He is also open about the subversive ‘plan’ that he and other like-minded academics in Christian colleges have: to train up kids from evangelical churches in a more ‘enlightened’ way of thinking about the Bible. Those graduates would return to their evangelical churches to become agents of change to shift those churches away from their conservative stand on Scripture. Unfortunately, laments Giberson, the result was that those graduates dropped out altogether or left their evangelical church roots, so they did not become agents of change and the churches are still conservative—further cause for Giberson’s sadness!
A few years after the publication of his book, Giberson was forced to leave the college where he had been teaching. Rather than recognize his own accountability in this, he blames ‘fundamentalists’ from outside the college who brought pressure to bear by threatening to withdraw their donations and to cease sending their kids to the institution.
Parents can influence colleges
This indicates that supporters and parents can bring effective pressure to bear on these wayward institutions that are betraying their heritage. But part of the problem is getting the subversive academics to publicly reveal their real beliefs. Giberson did that by publishing a book, his articles via Biologos and even public debates. Others are more careful, as Giberson admits he was earlier, just quietly doing his thing in classes, before he went public with his book and involvement with Biologos.
This subversion is going on at many ‘Christian’ colleges. And very often it is going on with the connivance of the college authorities. As Giberson said, he had no opposition from within the college; it all came from outside.
Giberson cites other evolutionists who also left Christian institutions after years of influencing students to be evolutionists, such as Howard Van Till of Calvin College. But as Jonathan Sarfati wrote,
“Howard van Till of Calvin College, … argued for decades that evolution was no threat to Christianity, and his college supported him. But after retirement, he showed his true colours … by abandoning any pretence of believing in any supernatural God. One report says, ‘Over the next two decades, he became the heretic his critics had suspected.’”10
As Dr Jerry Bergman commented on reviewing Giberson’s book,
“except for its thin veneer of close to meaningless theism, this book is almost identical in content and conclusions to the many atheists’ books on the market published to disprove the major arguments for God, the cosmological and teleological arguments. The reasoning in this work is also very similar to the writings by atheists and others against creation and ID. Even mocking believers is present, although not quite as vicious. When I was an atheist we used to call people such as Giberson ‘useful idiots’ who were making major contributions to destroying their own religious edifice.”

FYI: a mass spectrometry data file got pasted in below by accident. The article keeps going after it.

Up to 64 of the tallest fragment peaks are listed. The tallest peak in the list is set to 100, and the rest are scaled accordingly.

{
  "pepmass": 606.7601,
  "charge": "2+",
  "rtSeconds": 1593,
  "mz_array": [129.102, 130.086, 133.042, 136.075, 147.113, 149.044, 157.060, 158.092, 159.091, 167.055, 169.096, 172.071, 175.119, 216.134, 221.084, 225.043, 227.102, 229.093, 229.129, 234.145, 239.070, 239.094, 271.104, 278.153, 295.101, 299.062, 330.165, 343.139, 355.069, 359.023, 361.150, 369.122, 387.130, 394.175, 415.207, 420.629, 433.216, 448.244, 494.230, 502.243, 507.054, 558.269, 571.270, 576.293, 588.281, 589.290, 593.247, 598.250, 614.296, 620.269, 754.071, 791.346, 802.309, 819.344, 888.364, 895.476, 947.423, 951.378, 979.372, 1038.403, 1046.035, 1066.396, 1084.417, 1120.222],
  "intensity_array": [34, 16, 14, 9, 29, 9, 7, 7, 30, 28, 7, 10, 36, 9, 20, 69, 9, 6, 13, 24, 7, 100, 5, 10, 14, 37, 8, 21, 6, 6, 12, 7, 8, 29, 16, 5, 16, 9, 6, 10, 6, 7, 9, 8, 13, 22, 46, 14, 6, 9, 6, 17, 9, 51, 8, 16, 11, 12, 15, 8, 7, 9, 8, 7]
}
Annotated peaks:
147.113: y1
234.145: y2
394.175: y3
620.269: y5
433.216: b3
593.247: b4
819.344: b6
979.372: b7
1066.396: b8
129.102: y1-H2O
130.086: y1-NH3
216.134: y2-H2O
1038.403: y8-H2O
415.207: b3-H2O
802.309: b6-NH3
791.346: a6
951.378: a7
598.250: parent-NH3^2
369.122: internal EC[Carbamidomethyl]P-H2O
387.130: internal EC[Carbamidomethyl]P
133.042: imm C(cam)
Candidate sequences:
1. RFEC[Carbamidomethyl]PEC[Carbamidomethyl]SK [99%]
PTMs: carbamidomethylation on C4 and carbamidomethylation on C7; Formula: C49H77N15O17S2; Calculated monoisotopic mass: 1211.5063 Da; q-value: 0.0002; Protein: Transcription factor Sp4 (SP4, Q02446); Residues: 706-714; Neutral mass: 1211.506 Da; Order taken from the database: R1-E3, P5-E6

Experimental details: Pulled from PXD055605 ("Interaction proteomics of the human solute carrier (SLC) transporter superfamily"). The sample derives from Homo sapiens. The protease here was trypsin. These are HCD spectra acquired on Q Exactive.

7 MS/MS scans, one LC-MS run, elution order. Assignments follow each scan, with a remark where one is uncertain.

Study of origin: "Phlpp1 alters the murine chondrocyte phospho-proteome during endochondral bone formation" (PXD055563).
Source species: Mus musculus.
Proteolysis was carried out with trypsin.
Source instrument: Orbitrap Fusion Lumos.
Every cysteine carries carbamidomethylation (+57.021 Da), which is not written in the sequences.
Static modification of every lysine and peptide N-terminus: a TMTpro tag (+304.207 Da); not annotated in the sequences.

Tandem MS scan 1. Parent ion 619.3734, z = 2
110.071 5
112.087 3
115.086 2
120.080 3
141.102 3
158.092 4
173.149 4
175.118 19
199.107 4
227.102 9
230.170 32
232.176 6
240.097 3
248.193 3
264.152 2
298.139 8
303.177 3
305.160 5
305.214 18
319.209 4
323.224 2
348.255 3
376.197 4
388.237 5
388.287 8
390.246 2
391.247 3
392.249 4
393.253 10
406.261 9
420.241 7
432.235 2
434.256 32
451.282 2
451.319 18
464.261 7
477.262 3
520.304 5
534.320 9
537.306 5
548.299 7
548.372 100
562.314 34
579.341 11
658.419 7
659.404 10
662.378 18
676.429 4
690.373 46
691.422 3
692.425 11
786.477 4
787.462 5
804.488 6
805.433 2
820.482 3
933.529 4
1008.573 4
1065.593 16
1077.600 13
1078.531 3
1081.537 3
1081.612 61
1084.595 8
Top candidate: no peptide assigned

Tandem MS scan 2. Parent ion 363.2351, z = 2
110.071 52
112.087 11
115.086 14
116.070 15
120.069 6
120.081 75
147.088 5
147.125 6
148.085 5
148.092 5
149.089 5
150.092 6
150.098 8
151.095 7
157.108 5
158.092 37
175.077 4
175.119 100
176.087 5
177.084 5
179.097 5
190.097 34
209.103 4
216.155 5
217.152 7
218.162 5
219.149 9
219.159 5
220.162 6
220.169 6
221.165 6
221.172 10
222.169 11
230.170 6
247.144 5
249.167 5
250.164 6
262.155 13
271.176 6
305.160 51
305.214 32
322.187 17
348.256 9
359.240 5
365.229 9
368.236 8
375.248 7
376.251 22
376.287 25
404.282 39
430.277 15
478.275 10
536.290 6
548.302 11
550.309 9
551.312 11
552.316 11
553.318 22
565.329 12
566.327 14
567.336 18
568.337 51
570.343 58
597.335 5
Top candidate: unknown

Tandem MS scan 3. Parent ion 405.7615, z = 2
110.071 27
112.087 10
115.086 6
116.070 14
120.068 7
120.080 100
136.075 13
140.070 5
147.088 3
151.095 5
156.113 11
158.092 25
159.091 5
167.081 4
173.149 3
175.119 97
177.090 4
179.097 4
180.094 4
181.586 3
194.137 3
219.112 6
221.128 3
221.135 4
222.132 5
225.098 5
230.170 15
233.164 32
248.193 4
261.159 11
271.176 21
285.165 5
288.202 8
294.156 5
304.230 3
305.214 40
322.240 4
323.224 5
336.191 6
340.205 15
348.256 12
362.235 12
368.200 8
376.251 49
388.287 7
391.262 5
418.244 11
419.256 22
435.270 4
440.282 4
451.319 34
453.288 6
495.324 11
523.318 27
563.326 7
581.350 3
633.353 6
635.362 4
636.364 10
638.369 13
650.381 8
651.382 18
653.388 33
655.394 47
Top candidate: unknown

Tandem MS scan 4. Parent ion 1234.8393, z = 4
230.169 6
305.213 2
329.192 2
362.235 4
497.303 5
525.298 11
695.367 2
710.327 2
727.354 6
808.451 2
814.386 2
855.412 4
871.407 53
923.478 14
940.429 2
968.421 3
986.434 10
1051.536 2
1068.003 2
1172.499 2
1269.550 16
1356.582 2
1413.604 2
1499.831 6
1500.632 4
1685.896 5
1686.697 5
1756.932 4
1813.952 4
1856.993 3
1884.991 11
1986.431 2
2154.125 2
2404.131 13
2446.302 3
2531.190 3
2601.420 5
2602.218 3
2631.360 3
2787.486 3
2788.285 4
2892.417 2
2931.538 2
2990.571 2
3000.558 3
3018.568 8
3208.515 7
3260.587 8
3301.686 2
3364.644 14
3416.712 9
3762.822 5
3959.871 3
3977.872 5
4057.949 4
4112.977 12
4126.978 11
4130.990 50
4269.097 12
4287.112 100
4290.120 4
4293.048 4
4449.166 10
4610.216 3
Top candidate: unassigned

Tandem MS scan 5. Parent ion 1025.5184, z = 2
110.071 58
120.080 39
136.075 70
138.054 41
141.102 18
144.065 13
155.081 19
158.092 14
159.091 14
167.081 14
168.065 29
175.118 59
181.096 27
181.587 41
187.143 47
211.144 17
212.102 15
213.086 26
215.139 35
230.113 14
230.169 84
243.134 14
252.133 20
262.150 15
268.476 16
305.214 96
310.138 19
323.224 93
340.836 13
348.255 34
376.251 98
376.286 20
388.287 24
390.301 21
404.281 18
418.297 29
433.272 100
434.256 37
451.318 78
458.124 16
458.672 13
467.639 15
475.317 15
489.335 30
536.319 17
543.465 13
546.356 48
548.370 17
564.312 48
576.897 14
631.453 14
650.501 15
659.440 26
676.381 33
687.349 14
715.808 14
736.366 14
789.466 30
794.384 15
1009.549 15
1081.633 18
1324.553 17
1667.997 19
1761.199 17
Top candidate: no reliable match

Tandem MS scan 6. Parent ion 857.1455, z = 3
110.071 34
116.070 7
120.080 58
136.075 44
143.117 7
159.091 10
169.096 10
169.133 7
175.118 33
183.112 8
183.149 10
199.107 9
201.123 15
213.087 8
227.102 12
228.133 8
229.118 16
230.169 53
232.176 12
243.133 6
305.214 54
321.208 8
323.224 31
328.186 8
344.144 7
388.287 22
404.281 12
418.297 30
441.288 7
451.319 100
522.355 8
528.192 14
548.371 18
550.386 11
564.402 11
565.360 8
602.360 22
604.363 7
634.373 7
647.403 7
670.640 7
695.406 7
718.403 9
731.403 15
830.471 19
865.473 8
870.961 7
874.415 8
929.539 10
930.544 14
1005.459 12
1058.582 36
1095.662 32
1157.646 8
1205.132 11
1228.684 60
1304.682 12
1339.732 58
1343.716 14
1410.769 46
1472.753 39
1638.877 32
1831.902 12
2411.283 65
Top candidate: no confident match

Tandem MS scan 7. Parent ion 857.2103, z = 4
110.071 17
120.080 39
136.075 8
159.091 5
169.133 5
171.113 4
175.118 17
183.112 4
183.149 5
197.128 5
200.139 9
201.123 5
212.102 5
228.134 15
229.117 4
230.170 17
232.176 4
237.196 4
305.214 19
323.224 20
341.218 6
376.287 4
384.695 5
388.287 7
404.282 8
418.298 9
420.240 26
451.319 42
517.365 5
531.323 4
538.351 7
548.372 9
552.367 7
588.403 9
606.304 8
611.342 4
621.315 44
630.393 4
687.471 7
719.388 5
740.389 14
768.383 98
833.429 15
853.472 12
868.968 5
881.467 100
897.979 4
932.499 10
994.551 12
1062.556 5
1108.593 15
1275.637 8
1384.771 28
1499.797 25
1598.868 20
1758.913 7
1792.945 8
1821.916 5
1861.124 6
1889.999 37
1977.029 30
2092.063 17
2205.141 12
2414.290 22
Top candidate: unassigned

Make no bones about it; Giberson and company are on a mission to destroy the evangelical church, to make it just like the ‘mainstream’ churches, which, having accommodated cosmic evolution, have ceased to believe anything important that counts for eternity. Termites will destroy a building as effectively as a tornado, albeit more slowly. The ‘new atheists’ are the tornado, but the Gibersons are the termites that are trying to do it from within, undercover, even while being paid salaries by the very institutions they are undermining.
Pastors, parents and young people in Bible-believing (‘evangelical’) churches need to be aware of what is going on. Be careful which ‘Christian’ academics you heed. Be careful what colleges you support or decide to attend. It might be better to attend a secular institution where the agenda is openly anti-Christian rather than a ‘Christian’ one where the approach is subtle and subversive. A trusted ‘Christian’ can be much more effective at indoctrinating a Christian student in faith-destroying evolution than an atheist.
Jesus said: “Beware of false prophets, who come to you in sheep’s clothing but inwardly are ravenous wolves.” Matthew 7:15
References and notes
- Giberson, K.W., 2013 Was a Terrible Year for Evolution, The Daily Beast, 2 January 2014. Return to text.
- The sudden appearance of a wide range of fossils in ‘Cambrian’ rock layers with no evidence for their evolutionary ancestors. Return to text.
- gallup.com/poll/21814/evolution-creationism-intelligent-design.aspx. Return to text.
- See Bergman, J., The tragic toll of toxic teaching, Journal of Creation 25(3):33–36, 2011. Return to text.
- See Bates, G. and Cosner, L., It’s not Christianity! Biologos says: Christian parents and students should believe evolution (and suggested related reading), 2 October 2012. Return to text.
- Mohler, A., On Darwin and Darwinism: A Letter to Professor Giberson, 25 August 2010. Return to text.
- Batten, D., Origin of life. Return to text.
- Provine, W.B., “No free will” in Catching up with the Vision, Margaret W. Rossiter (Ed.), Chicago University Press, p. S123, 1999. Return to text.
- Weikart, R., Did Darwin Believe in God? American Thinker, 18 September 2011. Weikart is a professor of history at California State University, Stanislaus, and author of From Darwin to Hitler: Evolutionary Ethics, Eugenics, and Racism in Germany (Palgrave Macmillan). Return to text.
- Sarfati, J., Chamberlain and the Church, Creation 30(4):42–44. Return to text.